Short term rentals are no longer off the table in the District of Kent, after council voted to begin drafting new bylaws Monday (Jan. 28).
“We know that by allowing short term rentals, we are introducing a type of commercial use into our residential neighbourhoods that has the potential for conflict,” district planner Bronwen said during the meeting Monday.
Verigan said the most common response for municipalities is to permit short term rentals with conditions — although some, like Harrison Hot Springs, have opted to ban the practice in residential areas entirely.
It seems a total ban was not what most residents of the District of Kent wanted. According to a questionnaire sent out by the District of Kent in the fall of 2018, most respondents felt homeowners should have the option of operating a short term rental.
The questionnaire also showed there was some limited interest in residents using their homes for short-term rentals, as nine of the 72 respondents said they would want to advertise on Airbnb or similar sites.
Of course, most support for these rentals came with the caveat that there needs to be a broad range of management rules.
To achieve that breadth of regulations, the district suggested dividing short term rental properties into three categories: bed and breakfasts, rentals where the property is a primary residence for the homeowner and rentals where the property is a secondary residence.
The bed and breakfast category is an existing use in the district on agricultural and single-family residential zones — it is not permitted in townhomes and apartments.
The new short term rental rules would allow people operating a bed and breakfast to have up to four rooms, up from three rooms previously, and will make it so they are no longer required to serve breakfast.
For bed and breakfasts, the owner would still be required to be on site while rooms are being rented and would still need to have a business licence.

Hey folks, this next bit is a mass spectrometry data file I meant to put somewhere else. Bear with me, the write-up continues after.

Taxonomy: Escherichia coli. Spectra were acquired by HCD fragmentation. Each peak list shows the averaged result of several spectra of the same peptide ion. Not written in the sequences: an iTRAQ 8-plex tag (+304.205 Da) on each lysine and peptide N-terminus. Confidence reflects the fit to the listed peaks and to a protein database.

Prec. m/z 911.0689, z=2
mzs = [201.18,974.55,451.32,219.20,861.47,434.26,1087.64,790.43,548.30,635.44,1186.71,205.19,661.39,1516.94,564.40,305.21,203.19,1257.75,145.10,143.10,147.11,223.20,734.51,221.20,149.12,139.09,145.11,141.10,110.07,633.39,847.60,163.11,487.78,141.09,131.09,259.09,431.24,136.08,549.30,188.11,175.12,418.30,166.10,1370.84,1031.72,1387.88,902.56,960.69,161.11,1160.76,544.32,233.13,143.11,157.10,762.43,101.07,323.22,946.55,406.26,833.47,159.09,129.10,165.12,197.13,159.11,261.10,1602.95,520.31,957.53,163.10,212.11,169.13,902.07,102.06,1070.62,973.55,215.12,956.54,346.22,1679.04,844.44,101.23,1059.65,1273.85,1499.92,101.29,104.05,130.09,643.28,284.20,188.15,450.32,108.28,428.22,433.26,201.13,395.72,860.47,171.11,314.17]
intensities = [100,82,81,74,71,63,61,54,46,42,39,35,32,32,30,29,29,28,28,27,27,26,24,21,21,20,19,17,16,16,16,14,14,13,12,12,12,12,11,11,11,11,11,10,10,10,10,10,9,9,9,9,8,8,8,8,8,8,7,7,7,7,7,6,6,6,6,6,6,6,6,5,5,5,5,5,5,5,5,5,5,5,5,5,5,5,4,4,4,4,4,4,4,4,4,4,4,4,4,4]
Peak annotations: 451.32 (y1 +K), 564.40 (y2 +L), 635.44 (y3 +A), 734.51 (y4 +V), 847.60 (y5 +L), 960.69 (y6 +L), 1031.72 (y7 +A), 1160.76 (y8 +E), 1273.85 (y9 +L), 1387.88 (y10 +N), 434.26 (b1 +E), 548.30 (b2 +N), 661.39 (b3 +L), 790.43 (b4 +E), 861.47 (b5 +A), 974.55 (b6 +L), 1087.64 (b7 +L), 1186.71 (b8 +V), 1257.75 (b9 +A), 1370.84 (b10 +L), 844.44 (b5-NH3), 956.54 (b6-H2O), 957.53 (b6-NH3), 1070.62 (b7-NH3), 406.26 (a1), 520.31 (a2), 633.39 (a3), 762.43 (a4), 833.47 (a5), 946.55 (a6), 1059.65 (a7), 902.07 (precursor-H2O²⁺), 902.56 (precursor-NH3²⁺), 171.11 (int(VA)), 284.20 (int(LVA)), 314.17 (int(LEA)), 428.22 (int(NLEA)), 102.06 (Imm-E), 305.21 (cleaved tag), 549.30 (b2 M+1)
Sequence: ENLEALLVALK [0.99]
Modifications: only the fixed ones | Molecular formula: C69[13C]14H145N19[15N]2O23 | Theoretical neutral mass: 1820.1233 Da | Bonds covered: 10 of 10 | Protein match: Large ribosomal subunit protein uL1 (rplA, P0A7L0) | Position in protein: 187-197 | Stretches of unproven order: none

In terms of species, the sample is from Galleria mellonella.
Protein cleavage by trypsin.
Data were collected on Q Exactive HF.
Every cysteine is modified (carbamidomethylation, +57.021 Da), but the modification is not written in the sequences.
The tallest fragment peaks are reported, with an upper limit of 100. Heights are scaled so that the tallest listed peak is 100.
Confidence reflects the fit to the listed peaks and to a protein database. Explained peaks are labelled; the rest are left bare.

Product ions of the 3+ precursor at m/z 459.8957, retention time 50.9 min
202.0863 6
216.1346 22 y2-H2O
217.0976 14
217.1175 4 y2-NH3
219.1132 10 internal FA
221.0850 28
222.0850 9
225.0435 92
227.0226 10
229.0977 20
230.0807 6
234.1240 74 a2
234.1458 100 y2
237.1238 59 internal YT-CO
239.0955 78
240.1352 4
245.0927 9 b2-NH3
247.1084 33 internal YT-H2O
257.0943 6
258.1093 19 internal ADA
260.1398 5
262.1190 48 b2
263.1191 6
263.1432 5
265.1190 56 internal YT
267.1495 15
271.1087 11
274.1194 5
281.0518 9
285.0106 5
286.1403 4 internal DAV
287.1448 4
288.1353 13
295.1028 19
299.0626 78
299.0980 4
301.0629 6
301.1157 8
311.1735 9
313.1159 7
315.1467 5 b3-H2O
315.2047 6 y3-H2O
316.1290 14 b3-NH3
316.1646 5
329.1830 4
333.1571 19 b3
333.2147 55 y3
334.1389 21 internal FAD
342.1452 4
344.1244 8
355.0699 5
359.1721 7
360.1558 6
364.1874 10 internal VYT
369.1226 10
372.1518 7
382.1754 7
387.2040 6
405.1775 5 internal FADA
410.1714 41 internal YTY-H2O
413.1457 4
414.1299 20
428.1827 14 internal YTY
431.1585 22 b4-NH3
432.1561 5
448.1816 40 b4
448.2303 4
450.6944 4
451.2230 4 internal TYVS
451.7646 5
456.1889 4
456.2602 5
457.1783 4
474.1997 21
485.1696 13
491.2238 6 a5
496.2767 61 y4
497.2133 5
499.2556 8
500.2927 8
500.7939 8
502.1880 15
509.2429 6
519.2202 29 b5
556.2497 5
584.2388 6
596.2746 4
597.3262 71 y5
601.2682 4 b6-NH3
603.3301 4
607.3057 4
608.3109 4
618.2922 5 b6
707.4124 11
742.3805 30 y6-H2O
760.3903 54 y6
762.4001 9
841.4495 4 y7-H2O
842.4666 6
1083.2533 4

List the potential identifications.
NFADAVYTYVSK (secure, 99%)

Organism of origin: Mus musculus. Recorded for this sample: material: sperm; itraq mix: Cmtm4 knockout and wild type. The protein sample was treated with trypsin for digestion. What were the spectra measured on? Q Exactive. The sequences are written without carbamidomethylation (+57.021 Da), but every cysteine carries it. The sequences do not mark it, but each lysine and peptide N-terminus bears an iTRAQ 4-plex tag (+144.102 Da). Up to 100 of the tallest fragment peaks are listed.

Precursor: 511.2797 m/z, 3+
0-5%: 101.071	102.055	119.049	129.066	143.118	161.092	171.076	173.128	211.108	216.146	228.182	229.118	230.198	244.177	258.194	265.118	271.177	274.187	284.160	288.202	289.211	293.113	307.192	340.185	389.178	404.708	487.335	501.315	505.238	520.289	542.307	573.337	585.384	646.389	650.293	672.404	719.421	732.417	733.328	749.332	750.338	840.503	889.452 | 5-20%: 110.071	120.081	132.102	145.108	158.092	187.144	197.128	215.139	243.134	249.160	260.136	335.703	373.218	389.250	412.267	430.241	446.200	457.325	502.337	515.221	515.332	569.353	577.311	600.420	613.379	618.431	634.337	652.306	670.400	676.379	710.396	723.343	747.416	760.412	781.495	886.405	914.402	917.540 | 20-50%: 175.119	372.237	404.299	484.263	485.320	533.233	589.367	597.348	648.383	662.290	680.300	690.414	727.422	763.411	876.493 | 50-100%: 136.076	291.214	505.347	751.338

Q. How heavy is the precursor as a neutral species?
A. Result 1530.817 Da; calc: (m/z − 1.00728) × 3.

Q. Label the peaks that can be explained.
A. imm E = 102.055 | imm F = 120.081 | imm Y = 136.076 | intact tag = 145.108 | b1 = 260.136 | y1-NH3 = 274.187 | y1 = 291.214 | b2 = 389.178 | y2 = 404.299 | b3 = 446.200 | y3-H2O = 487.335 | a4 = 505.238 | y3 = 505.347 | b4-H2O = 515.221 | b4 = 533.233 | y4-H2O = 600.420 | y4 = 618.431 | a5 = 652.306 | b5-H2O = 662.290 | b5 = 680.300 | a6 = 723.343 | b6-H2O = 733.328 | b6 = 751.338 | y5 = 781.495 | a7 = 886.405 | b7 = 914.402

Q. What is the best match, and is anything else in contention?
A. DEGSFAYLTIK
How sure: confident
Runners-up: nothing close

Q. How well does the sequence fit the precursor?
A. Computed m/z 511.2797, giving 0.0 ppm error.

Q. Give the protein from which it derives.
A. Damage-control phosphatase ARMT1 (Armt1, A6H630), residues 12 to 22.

The other two categories are similar to the bed and breakfast, with some notable exceptions: short term rentals would be able to have a maximum of five rooms (with a total of eight people) and the owners would not have to be on site while the rooms are being rented.
Short term rentals would also need to have a contact number displayed online and on the property. Like bed and breakfasts, short term rentals would need a business licence, although the district suggested limiting the number of available licences to 50 for the area, with a maximum of two per block.
Additional restrictions would be placed on homeowners who wish to rent out rooms, but don’t live on their property full time.
According to Verigan, the common practice is to keep short term rentals in homes where the owners are primary residents to protect the “long-term rental stock.”
“However,” she added, “council and staff have been approached by a number of people looking to rent out their vacation homes or their investment properties.”
Because of that, the district suggested it include a short term rental classification for properties that are not the owner’s primary residence. However, in an effort to regulate those rentals, the properties would need to be rezoned to a “companion zone.” This would allow council and the public to provide input on these kinds of short term rental properties on a case-by-case basis.
“I do like the idea of them having to come for rezoning so it’s spot zoning on there,” councillor Susan Spaeti said Monday. “I see that as a nice way to balance the need for short term rentals — because I believe there is, and a lot of people use them in different communities. And I think for us to regulate them is better than just to say no.”
Councillors Kerstin Schwichtenberg and Stan Watchorn were also in favour of regulating short term rentals, although Schwichtenberg said the district needed to make sure it was quick to deal with complaints.
“I just want to make sure we have a plan so we’re very responsive with the people who are living there and the neighbours,” she said. “That fining someone and revoking business licences doesn’t take an unlimited amount of time.”
In response, director of development services Darcey Kohuch said residents would have the option to invoke the noise bylaw, which would provide a quick response after hours with the RCMP.
Council voted unanimously to have staff begin drafting a bylaw that would follow the above guidelines for short term rentals. (Councillor Duane Post was absent from the meeting.)
Staff will also look at potential business licence costs for short term rentals, as mayor Sylvia Pranger asked the licences for owners that use the property as a secondary residence to be higher than the proposed $500.
“I have to say the last vacation we took was at a short term vacation rental property in the Okanagan,” Pranger said during council.
“When you’re there using those facilities, many many many people I’m sure spend a lot more time in the community and spend their dollars looking and visiting the community that they’re vacationing in.”